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Still riding a wave of pop perfection

'I love you and I thank you /Mr Wilson/Mr Cool' -- Mr Wilson, The Hormones

When Dubliner Marc Carroll penned the above words as a heartfelt tribute to the pop maestro Brian Wilson a decade or so ago, he took his love of the Beach Boys a step further and tried to cram as many of their song titles as possible into a coherent lyric -- which he managed -- and then completed his homage with chiming guitars and ecstatic harmonies which the man himself would surely be proud of.

Marc Carroll is not the only one to have praised Wilson in song -- John Cale opened his 1975 album Slow Dazzle with the identically titled Mr Wilson, a far cry from his days of dissonance and discord with the Velvet Underground.

So just how good is the man who is the subject of these songs? Well, not to put too fine a point on it, but it's a straight-up fight between Brian Wilson and Paul McCartney for the title of the greatest melodicist in the history of pop music.

It's barely conceivable today just how prolific the young Wilson was in the early days of the Beach Boys. Between 1962 and the end of 1964 he managed to produce and arrange six albums, writing more than 60 songs in the process and also taking on board arduous touring commitments that went with pop stardom at the time. No wonder he freaked out on a plane, retired from the road and retreated to the sanctuary of the recording studio -- where he promptly got even better before he went off the rails entirely.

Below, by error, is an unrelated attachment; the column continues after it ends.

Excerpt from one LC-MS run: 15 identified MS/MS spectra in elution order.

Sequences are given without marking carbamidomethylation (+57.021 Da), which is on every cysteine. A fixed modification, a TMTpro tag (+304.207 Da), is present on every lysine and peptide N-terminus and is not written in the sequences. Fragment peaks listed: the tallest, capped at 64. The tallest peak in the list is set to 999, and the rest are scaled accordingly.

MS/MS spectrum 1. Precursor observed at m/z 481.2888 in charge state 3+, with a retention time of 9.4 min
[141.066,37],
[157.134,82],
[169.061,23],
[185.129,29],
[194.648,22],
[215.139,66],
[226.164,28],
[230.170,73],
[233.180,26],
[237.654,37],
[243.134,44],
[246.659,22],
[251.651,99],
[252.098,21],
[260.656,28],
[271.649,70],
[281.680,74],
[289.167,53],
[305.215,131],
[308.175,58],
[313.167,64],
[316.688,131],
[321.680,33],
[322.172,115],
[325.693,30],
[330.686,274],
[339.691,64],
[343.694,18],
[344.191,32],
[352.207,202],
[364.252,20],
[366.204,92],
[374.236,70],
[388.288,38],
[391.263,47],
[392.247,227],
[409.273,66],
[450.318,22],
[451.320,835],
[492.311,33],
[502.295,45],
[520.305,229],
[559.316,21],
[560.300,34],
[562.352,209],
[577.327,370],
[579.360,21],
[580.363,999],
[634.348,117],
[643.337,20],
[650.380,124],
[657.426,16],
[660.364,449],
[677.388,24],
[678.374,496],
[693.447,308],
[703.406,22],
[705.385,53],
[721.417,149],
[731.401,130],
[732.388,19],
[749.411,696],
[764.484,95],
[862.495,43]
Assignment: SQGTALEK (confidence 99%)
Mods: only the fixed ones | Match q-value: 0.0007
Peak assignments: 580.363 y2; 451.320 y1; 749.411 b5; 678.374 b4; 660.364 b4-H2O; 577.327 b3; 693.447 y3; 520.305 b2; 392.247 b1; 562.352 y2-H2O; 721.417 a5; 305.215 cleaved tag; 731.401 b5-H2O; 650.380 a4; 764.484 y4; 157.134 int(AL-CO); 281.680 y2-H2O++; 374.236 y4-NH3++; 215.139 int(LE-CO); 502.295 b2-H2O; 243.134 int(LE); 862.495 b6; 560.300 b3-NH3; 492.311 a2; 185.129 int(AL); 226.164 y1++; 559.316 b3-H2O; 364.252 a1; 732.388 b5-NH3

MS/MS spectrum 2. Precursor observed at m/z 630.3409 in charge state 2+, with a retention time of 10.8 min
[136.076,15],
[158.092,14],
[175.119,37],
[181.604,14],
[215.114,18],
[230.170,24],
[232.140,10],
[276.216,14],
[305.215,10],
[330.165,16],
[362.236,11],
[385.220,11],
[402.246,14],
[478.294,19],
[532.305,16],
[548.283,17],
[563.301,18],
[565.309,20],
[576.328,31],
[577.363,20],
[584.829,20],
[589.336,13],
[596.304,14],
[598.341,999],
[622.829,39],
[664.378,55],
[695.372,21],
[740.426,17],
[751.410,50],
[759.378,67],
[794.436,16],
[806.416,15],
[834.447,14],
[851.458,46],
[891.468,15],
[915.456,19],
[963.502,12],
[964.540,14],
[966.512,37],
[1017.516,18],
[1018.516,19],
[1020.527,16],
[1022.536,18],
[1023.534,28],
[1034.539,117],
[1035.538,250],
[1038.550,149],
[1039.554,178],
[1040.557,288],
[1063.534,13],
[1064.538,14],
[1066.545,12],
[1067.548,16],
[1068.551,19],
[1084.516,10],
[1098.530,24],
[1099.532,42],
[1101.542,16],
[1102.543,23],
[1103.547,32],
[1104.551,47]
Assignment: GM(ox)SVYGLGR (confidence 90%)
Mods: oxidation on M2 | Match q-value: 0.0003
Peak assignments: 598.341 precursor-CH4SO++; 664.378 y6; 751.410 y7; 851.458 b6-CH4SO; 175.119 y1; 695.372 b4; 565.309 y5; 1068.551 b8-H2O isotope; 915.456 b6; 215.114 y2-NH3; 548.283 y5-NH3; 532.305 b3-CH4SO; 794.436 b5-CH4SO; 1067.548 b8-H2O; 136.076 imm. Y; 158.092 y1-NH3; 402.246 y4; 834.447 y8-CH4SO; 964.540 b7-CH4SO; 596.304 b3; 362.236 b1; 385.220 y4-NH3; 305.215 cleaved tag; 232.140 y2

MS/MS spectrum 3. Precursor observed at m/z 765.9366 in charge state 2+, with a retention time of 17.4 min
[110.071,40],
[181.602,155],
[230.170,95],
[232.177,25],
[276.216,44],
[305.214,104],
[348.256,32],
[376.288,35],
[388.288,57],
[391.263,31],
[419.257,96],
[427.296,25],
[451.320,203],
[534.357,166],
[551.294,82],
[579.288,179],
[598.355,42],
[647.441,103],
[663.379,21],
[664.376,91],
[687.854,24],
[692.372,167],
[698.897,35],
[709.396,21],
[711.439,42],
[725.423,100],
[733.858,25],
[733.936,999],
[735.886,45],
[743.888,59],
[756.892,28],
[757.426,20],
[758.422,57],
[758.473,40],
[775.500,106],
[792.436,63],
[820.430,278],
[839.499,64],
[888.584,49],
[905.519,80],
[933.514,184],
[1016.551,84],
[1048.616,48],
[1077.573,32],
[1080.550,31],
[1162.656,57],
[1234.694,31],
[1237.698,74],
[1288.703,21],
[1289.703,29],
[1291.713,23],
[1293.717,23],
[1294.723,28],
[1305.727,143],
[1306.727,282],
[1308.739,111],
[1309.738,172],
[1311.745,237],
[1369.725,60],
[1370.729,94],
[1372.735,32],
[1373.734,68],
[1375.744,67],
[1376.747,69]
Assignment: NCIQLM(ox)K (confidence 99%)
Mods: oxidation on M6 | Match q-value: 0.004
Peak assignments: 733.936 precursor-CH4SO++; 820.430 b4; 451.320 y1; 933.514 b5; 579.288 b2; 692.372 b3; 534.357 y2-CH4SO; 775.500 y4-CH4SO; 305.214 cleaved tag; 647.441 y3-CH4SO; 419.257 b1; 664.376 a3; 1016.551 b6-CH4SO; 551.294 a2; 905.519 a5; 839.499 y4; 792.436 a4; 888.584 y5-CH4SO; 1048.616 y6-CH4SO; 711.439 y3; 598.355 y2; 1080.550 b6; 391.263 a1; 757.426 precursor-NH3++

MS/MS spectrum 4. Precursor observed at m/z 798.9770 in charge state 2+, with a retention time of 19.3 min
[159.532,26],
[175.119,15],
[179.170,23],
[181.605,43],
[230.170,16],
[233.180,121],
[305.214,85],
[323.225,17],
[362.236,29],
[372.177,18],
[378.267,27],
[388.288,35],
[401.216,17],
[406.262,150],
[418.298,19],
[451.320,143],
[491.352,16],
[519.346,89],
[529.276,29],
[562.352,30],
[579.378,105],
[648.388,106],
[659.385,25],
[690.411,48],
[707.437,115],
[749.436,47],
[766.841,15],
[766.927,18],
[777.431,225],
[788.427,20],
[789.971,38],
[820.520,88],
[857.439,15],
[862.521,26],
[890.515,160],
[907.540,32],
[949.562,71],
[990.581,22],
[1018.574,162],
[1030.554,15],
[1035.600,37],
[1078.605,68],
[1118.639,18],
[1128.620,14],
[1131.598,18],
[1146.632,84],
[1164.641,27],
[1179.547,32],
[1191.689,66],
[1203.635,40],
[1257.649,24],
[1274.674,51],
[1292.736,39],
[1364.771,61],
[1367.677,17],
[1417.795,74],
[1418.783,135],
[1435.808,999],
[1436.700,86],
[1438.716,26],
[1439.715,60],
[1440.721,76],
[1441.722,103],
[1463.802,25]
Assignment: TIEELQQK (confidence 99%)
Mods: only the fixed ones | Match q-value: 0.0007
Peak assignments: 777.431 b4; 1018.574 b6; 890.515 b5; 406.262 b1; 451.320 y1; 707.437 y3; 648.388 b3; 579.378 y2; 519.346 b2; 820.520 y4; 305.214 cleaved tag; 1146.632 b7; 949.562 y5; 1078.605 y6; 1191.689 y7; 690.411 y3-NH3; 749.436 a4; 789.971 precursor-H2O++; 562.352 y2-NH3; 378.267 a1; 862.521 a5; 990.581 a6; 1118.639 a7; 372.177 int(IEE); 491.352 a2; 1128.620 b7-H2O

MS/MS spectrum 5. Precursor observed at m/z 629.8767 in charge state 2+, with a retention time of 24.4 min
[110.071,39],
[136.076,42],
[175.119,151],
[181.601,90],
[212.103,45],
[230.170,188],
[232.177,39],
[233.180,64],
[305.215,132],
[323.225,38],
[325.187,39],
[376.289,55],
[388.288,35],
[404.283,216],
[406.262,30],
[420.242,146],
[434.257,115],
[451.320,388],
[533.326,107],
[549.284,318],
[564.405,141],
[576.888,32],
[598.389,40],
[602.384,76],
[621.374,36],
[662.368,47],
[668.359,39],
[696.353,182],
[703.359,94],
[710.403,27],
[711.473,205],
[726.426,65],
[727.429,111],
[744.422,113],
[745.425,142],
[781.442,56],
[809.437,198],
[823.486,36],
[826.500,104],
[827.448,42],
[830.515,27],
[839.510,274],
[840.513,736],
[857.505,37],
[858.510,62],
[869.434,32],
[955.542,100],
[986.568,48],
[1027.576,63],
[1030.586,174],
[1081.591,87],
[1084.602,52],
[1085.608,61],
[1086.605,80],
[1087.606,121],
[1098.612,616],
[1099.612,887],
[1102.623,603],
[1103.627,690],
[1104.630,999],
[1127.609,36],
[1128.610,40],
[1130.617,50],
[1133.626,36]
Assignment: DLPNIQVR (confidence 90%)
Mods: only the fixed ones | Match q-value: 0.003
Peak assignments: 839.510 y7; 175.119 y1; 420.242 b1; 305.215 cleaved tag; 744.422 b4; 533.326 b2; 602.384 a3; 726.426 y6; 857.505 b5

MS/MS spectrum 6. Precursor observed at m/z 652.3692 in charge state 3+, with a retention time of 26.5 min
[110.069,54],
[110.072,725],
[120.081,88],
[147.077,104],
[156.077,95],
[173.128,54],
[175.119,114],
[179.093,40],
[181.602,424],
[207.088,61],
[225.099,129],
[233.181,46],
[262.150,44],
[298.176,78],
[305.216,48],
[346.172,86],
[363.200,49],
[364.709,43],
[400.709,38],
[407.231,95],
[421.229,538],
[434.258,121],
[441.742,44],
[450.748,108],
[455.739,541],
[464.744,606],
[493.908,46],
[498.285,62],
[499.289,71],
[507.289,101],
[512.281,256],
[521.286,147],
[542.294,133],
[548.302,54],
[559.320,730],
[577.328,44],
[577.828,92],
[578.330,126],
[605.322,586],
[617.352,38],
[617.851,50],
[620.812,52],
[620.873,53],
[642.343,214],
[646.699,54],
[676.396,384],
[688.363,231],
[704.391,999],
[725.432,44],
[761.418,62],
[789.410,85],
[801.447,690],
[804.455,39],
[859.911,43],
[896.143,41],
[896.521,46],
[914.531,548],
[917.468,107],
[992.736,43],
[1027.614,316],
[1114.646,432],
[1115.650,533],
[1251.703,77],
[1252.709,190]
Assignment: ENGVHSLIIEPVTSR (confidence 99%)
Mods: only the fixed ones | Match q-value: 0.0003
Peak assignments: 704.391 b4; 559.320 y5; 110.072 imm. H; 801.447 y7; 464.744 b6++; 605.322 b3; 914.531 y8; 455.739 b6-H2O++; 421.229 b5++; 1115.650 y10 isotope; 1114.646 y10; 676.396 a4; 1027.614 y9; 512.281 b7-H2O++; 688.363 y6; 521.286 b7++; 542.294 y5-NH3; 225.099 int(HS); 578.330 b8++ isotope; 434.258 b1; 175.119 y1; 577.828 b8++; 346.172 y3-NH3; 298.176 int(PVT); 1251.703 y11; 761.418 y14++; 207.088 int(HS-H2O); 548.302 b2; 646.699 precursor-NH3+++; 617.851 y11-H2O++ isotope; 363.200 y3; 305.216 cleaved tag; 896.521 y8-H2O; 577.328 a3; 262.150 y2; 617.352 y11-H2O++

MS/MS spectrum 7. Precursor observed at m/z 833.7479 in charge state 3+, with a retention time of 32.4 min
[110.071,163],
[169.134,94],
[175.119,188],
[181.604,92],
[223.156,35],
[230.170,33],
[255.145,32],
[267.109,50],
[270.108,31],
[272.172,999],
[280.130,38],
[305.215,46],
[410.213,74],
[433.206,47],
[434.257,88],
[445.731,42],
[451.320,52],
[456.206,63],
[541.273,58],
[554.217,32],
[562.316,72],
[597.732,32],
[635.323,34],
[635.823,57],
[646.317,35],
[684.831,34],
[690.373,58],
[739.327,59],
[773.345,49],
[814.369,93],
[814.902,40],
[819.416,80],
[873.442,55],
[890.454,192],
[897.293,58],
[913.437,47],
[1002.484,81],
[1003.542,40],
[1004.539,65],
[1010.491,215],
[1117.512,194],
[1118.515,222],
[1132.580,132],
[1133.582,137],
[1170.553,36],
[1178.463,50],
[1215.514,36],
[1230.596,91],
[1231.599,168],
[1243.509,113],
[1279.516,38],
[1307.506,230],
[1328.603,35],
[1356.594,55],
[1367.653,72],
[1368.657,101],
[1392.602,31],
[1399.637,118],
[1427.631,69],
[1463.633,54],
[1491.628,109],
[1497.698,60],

1964 gave us arguably the greatest double A-side of all time in I Get Around paired with Don't Worry Baby, but by the following year he was forging even further ahead with the symphonic bliss of California Girls before reaching for the heavens with the Pet Sounds album. He got there, too.

Pet Sounds is one of pop's monumental peaks and continues to enthral new generations of music fans as time goes by. Even Brian's meltdown during the recording of Smile gave us Good Vibrations and Heroes and Villains and while it looked for more than a decade as if he was lost to the world of music, he came back damaged but back nonetheless.

Turning 70 next year and with his hearing faltering, we may never get to see Brian Wilson on stage in this part of the world again, so while many fans will forgive him the indulgence of performing Brian Wilson Reimagines Gershwin, they'll gladly do so just to hear those Beach Boys classics one last time. Surf's up!

Beachboy legend returns

Brian Wilson plays the Grand Canal Theatre on September 7